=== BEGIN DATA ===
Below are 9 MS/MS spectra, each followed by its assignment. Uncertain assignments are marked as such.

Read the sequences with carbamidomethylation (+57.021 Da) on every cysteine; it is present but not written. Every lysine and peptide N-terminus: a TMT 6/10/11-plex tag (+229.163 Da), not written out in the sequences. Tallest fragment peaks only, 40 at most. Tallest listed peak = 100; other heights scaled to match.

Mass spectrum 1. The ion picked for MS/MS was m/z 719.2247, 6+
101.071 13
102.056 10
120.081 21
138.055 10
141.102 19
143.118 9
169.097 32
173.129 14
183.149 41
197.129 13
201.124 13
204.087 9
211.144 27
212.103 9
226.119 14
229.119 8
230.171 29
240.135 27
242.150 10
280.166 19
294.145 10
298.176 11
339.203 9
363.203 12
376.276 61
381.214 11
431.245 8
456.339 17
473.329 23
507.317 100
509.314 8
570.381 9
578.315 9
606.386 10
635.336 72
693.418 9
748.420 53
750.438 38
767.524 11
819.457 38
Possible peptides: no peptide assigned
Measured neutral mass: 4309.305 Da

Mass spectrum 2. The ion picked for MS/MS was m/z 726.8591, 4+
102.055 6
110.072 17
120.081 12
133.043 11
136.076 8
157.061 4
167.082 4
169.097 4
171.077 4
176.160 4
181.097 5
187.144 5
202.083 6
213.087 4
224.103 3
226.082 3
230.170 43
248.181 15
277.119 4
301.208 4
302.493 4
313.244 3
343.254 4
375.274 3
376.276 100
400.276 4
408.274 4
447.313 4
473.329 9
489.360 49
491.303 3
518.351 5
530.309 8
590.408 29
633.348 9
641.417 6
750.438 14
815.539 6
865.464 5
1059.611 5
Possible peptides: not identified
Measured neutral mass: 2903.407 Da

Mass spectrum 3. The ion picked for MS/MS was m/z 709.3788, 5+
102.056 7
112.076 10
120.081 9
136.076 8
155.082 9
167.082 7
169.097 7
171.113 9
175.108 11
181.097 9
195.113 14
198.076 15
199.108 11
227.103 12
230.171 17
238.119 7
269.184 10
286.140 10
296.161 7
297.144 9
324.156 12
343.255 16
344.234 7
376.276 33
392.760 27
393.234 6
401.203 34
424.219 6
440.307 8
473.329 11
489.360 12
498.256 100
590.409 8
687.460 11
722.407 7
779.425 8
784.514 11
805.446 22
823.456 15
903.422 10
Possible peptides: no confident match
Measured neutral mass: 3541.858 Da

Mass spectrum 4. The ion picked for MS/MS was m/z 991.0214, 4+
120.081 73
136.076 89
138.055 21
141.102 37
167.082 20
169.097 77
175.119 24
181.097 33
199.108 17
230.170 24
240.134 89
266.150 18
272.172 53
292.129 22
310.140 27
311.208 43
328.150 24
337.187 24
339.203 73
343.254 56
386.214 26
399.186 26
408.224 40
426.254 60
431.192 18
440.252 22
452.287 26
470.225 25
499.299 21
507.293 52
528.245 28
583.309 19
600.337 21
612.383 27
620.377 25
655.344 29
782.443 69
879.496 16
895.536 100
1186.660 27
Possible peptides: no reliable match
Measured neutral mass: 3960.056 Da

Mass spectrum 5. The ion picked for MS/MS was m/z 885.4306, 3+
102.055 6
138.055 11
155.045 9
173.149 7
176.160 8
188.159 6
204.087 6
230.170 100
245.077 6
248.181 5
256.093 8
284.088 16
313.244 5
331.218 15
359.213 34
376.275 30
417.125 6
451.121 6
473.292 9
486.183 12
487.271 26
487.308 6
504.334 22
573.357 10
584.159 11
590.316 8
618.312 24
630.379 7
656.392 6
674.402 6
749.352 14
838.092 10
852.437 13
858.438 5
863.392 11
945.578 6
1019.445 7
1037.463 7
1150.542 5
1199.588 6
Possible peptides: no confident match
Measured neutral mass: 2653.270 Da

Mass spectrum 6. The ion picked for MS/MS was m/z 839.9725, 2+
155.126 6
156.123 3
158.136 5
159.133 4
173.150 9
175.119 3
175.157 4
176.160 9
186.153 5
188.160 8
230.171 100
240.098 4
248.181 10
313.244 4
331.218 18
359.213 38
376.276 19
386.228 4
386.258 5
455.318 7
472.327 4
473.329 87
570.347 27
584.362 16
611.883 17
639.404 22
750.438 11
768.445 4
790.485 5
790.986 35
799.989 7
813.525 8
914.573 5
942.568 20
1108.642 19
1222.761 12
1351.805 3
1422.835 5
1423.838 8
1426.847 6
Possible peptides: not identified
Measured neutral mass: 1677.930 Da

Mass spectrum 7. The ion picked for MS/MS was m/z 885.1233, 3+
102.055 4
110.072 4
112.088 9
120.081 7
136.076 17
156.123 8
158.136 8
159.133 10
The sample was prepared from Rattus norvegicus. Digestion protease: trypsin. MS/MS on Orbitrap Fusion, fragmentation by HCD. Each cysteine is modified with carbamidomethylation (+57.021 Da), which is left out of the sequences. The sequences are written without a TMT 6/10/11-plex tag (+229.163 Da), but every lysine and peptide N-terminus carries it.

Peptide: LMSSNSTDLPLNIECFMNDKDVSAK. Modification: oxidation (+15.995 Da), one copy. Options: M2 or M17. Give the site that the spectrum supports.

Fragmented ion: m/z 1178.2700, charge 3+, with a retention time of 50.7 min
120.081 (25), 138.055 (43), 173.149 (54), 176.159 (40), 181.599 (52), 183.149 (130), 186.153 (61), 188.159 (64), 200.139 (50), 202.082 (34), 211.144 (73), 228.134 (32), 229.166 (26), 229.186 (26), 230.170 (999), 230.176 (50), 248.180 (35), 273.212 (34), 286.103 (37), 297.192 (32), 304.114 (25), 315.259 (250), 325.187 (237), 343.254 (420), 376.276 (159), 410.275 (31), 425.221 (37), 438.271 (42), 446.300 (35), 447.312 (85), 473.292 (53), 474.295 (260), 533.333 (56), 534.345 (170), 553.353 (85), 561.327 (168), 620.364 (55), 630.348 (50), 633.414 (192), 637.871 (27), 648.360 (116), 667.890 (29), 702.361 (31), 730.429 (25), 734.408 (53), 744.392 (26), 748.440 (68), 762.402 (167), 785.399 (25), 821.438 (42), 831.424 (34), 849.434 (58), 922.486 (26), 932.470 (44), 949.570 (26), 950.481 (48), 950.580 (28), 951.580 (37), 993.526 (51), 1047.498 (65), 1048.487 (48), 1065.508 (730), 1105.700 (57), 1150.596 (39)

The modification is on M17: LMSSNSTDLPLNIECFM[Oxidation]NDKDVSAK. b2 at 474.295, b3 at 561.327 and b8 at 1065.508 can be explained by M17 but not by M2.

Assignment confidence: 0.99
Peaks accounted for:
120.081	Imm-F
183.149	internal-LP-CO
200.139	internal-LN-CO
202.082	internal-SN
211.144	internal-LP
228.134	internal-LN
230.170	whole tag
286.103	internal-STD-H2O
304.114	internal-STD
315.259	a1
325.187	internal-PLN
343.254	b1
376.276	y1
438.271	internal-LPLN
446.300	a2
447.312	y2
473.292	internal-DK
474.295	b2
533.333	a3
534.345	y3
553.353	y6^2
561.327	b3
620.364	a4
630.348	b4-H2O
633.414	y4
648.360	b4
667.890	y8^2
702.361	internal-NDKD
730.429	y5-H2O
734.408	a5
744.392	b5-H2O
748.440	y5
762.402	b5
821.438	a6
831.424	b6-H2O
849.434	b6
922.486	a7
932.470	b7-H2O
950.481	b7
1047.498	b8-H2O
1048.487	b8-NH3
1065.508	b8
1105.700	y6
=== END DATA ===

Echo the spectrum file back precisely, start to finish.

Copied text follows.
Below are 9 MS/MS spectra, each followed by its assignment. Uncertain assignments are marked as such.

Read the sequences with carbamidomethylation (+57.021 Da) on every cysteine; it is present but not written. Every lysine and peptide N-terminus: a TMT 6/10/11-plex tag (+229.163 Da), not written out in the sequences. Tallest fragment peaks only, 40 at most. Tallest listed peak = 100; other heights scaled to match.

Mass spectrum 1. The ion picked for MS/MS was m/z 719.2247, 6+
101.071 13
102.056 10
120.081 21
138.055 10
141.102 19
143.118 9
169.097 32
173.129 14
183.149 41
197.129 13
201.124 13
204.087 9
211.144 27
212.103 9
226.119 14
229.119 8
230.171 29
240.135 27
242.150 10
280.166 19
294.145 10
298.176 11
339.203 9
363.203 12
376.276 61
381.214 11
431.245 8
456.339 17
473.329 23
507.317 100
509.314 8
570.381 9
578.315 9
606.386 10
635.336 72
693.418 9
748.420 53
750.438 38
767.524 11
819.457 38
Possible peptides: no peptide assigned
Measured neutral mass: 4309.305 Da

Mass spectrum 2. The ion picked for MS/MS was m/z 726.8591, 4+
102.055 6
110.072 17
120.081 12
133.043 11
136.076 8
157.061 4
167.082 4
169.097 4
171.077 4
176.160 4
181.097 5
187.144 5
202.083 6
213.087 4
224.103 3
226.082 3
230.170 43
248.181 15
277.119 4
301.208 4
302.493 4
313.244 3
343.254 4
375.274 3
376.276 100
400.276 4
408.274 4
447.313 4
473.329 9
489.360 49
491.303 3
518.351 5
530.309 8
590.408 29
633.348 9
641.417 6
750.438 14
815.539 6
865.464 5
1059.611 5
Possible peptides: not identified
Measured neutral mass: 2903.407 Da

Mass spectrum 3. The ion picked for MS/MS was m/z 709.3788, 5+
102.056 7
112.076 10
120.081 9
136.076 8
155.082 9
167.082 7
169.097 7
171.113 9
175.108 11
181.097 9
195.113 14
198.076 15
199.108 11
227.103 12
230.171 17
238.119 7
269.184 10
286.140 10
296.161 7
297.144 9
324.156 12
343.255 16
344.234 7
376.276 33
392.760 27
393.234 6
401.203 34
424.219 6
440.307 8
473.329 11
489.360 12
498.256 100
590.409 8
687.460 11
722.407 7
779.425 8
784.514 11
805.446 22
823.456 15
903.422 10
Possible peptides: no confident match
Measured neutral mass: 3541.858 Da

Mass spectrum 4. The ion picked for MS/MS was m/z 991.0214, 4+
120.081 73
136.076 89
138.055 21
141.102 37
167.082 20
169.097 77
175.119 24
181.097 33
199.108 17
230.170 24
240.134 89
266.150 18
272.172 53
292.129 22
310.140 27
311.208 43
328.150 24
337.187 24
339.203 73
343.254 56
386.214 26
399.186 26
408.224 40
426.254 60
431.192 18
440.252 22
452.287 26
470.225 25
499.299 21
507.293 52
528.245 28
583.309 19
600.337 21
612.383 27
620.377 25
655.344 29
782.443 69
879.496 16
895.536 100
1186.660 27
Possible peptides: no reliable match
Measured neutral mass: 3960.056 Da

Mass spectrum 5. The ion picked for MS/MS was m/z 885.4306, 3+
102.055 6
138.055 11
155.045 9
173.149 7
176.160 8
188.159 6
204.087 6
230.170 100
245.077 6
248.181 5
256.093 8
284.088 16
313.244 5
331.218 15
359.213 34
376.275 30
417.125 6
451.121 6
473.292 9
486.183 12
487.271 26
487.308 6
504.334 22
573.357 10
584.159 11
590.316 8
618.312 24
630.379 7
656.392 6
674.402 6
749.352 14
838.092 10
852.437 13
858.438 5
863.392 11
945.578 6
1019.445 7
1037.463 7
1150.542 5
1199.588 6
Possible peptides: no confident match
Measured neutral mass: 2653.270 Da

Mass spectrum 6. The ion picked for MS/MS was m/z 839.9725, 2+
155.126 6
156.123 3
158.136 5
159.133 4
173.150 9
175.119 3
175.157 4
176.160 9
186.153 5
188.160 8
230.171 100
240.098 4
248.181 10
313.244 4
331.218 18
359.213 38
376.276 19
386.228 4
386.258 5
455.318 7
472.327 4
473.329 87
570.347 27
584.362 16
611.883 17
639.404 22
750.438 11
768.445 4
790.485 5
790.986 35
799.989 7
813.525 8
914.573 5
942.568 20
1108.642 19
1222.761 12
1351.805 3
1422.835 5
1423.838 8
1426.847 6
Possible peptides: not identified
Measured neutral mass: 1677.930 Da

Mass spectrum 7. The ion picked for MS/MS was m/z 885.1233, 3+
102.055 4
110.072 4
112.088 9
120.081 7
136.076 17
156.123 8
158.136 8
159.133 10
The sample was prepared from Rattus norvegicus. Digestion protease: trypsin. MS/MS on Orbitrap Fusion, fragmentation by HCD. Each cysteine is modified with carbamidomethylation (+57.021 Da), which is left out of the sequences. The sequences are written without a TMT 6/10/11-plex tag (+229.163 Da), but every lysine and peptide N-terminus carries it.

Peptide: LMSSNSTDLPLNIECFMNDKDVSAK. Modification: oxidation (+15.995 Da), one copy. Options: M2 or M17. Give the site that the spectrum supports.

Fragmented ion: m/z 1178.2700, charge 3+, with a retention time of 50.7 min
120.081 (25), 138.055 (43), 173.149 (54), 176.159 (40), 181.599 (52), 183.149 (130), 186.153 (61), 188.159 (64), 200.139 (50), 202.082 (34), 211.144 (73), 228.134 (32), 229.166 (26), 229.186 (26), 230.170 (999), 230.176 (50), 248.180 (35), 273.212 (34), 286.103 (37), 297.192 (32), 304.114 (25), 315.259 (250), 325.187 (237), 343.254 (420), 376.276 (159), 410.275 (31), 425.221 (37), 438.271 (42), 446.300 (35), 447.312 (85), 473.292 (53), 474.295 (260), 533.333 (56), 534.345 (170), 553.353 (85), 561.327 (168), 620.364 (55), 630.348 (50), 633.414 (192), 637.871 (27), 648.360 (116), 667.890 (29), 702.361 (31), 730.429 (25), 734.408 (53), 744.392 (26), 748.440 (68), 762.402 (167), 785.399 (25), 821.438 (42), 831.424 (34), 849.434 (58), 922.486 (26), 932.470 (44), 949.570 (26), 950.481 (48), 950.580 (28), 951.580 (37), 993.526 (51), 1047.498 (65), 1048.487 (48), 1065.508 (730), 1105.700 (57), 1150.596 (39)

The modification is on M17: LMSSNSTDLPLNIECFM[Oxidation]NDKDVSAK. b2 at 474.295, b3 at 561.327 and b8 at 1065.508 can be explained by M17 but not by M2.

Assignment confidence: 0.99
Peaks accounted for:
120.081	Imm-F
183.149	internal-LP-CO
200.139	internal-LN-CO
202.082	internal-SN
211.144	internal-LP
228.134	internal-LN
230.170	whole tag
286.103	internal-STD-H2O
304.114	internal-STD
315.259	a1
325.187	internal-PLN
343.254	b1
376.276	y1
438.271	internal-LPLN
446.300	a2
447.312	y2
473.292	internal-DK
474.295	b2
533.333	a3
534.345	y3
553.353	y6^2
561.327	b3
620.364	a4
630.348	b4-H2O
633.414	y4
648.360	b4
667.890	y8^2
702.361	internal-NDKD
730.429	y5-H2O
734.408	a5
744.392	b5-H2O
748.440	y5
762.402	b5
821.438	a6
831.424	b6-H2O
849.434	b6
922.486	a7
932.470	b7-H2O
950.481	b7
1047.498	b8-H2O
1048.487	b8-NH3
1065.508	b8
1105.700	y6